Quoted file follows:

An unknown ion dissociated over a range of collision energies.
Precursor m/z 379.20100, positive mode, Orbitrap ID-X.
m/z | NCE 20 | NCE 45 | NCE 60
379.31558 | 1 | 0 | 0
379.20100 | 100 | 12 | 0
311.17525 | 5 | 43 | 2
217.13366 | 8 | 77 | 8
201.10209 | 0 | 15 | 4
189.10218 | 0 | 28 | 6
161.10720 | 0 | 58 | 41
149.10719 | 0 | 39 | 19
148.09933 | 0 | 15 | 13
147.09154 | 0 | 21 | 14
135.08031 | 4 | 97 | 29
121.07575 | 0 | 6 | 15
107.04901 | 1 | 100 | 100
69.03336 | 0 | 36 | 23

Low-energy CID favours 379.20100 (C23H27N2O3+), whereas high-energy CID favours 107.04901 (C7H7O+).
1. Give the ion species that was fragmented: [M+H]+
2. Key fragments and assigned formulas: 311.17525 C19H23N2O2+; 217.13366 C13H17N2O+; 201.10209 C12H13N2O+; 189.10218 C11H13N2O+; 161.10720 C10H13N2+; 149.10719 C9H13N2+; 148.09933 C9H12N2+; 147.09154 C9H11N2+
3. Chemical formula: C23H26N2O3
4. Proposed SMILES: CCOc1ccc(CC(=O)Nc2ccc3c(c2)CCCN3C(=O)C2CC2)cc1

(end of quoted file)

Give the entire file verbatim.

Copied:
An unknown ion dissociated over a range of collision energies.
Precursor m/z 379.20100, positive mode, Orbitrap ID-X.
m/z | NCE 20 | NCE 45 | NCE 60
379.31558 | 1 | 0 | 0
379.20100 | 100 | 12 | 0
311.17525 | 5 | 43 | 2
217.13366 | 8 | 77 | 8
201.10209 | 0 | 15 | 4
189.10218 | 0 | 28 | 6
161.10720 | 0 | 58 | 41
149.10719 | 0 | 39 | 19
148.09933 | 0 | 15 | 13
147.09154 | 0 | 21 | 14
135.08031 | 4 | 97 | 29
121.07575 | 0 | 6 | 15
107.04901 | 1 | 100 | 100
69.03336 | 0 | 36 | 23

Low-energy CID favours 379.20100 (C23H27N2O3+), whereas high-energy CID favours 107.04901 (C7H7O+).
1. Give the ion species that was fragmented: [M+H]+
2. Key fragments and assigned formulas: 311.17525 C19H23N2O2+; 217.13366 C13H17N2O+; 201.10209 C12H13N2O+; 189.10218 C11H13N2O+; 161.10720 C10H13N2+; 149.10719 C9H13N2+; 148.09933 C9H12N2+; 147.09154 C9H11N2+
3. Chemical formula: C23H26N2O3
4. Proposed SMILES: CCOc1ccc(CC(=O)Nc2ccc3c(c2)CCCN3C(=O)C2CC2)cc1